The comments related to the rising or falling edge of the clock may be better explained by the following diagram:

For context, let’s assume that the host has just written a request packet onto SWDIO. Let’s also assume that the above ‘capture’ is taken after this request has already been written, and control of SWDIO has been transferred to the target. Now, don’t worry too much about the terminology yet, I will go into more detail on this later, just be aware that the host has REQUESTed something from the target.

In this case, the host would read a response of 0b0110 from the target.

If the above scenario were reversed, and this capture was of target reading a REQUEST from the host, the value on SWDIO would be read by the target as 0b0100.

Bit Order

An important caveat to note when working with SWD - per section 4.2.4 of ARM IHI 0031C:

All data values in SWD operations are transferred LSB first.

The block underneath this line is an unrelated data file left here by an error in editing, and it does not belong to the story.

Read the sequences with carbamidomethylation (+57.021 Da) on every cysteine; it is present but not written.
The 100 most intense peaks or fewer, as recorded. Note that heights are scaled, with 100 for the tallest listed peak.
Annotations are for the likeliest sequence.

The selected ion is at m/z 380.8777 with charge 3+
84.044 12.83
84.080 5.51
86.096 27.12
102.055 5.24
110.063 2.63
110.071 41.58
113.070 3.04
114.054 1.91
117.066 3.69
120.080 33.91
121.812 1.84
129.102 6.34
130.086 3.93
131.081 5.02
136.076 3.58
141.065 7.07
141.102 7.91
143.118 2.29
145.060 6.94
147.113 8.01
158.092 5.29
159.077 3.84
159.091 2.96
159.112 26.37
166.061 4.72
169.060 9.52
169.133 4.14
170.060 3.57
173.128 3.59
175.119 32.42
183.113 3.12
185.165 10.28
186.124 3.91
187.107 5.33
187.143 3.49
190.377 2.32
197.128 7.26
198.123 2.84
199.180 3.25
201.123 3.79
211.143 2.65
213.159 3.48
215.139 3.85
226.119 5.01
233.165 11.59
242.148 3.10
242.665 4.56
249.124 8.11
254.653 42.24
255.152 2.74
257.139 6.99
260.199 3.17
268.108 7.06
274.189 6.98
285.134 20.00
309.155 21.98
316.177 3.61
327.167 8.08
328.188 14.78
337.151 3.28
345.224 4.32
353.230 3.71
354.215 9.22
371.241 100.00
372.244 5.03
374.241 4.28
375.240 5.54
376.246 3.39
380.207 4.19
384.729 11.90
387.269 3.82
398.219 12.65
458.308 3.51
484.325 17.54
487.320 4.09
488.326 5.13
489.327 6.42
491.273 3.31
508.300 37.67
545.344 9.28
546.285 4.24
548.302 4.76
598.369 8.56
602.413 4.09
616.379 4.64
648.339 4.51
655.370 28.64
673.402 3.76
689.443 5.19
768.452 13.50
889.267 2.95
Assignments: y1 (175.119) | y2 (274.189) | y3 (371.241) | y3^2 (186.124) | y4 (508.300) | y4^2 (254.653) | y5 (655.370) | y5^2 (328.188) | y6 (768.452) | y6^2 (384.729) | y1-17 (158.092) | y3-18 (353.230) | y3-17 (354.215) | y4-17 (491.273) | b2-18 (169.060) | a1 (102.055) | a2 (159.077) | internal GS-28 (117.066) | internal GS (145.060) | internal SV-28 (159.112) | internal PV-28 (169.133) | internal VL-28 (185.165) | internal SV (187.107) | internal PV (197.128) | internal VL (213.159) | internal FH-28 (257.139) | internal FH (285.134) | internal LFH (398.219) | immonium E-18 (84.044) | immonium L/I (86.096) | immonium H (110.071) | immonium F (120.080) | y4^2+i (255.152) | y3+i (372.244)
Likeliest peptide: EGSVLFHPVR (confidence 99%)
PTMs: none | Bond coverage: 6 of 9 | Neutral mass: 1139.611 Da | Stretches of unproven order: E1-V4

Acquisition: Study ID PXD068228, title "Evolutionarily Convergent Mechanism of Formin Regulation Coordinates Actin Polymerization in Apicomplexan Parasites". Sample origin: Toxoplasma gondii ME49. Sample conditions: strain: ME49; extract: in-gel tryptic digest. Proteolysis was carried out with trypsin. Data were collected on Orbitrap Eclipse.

As a result of this, data on the SWDIO line will appear to be backwards if read with a debugger which doesn’t automatically flip the bit order; meaning that the least significant bit (LSB) will be placed on the wire FIRST, instead of last.

In order to better explain, consider the following example:

The last clock cycle is being ignored here (hence the X), as in this context it would be interpreted as a turnround sequence by the host. This will be covered later, but this is why we’re only interpreting THREE bits when there are four in the diagram! :)

In line with the above diagram, and assuming that this was an SWD ACK packet written onto SWDIO by the target, a value of 0b001 would be read by the host. If taken at face value, and as it appeared on the wire, this response would indicate an SWD ACK OK (0b001) was being sent in response to our most recent request. However…


This is due to all data on the wire being represented in LSB order. In order to flip - so that the most significant bit (MSB) is first - simply reverse the order of the bits: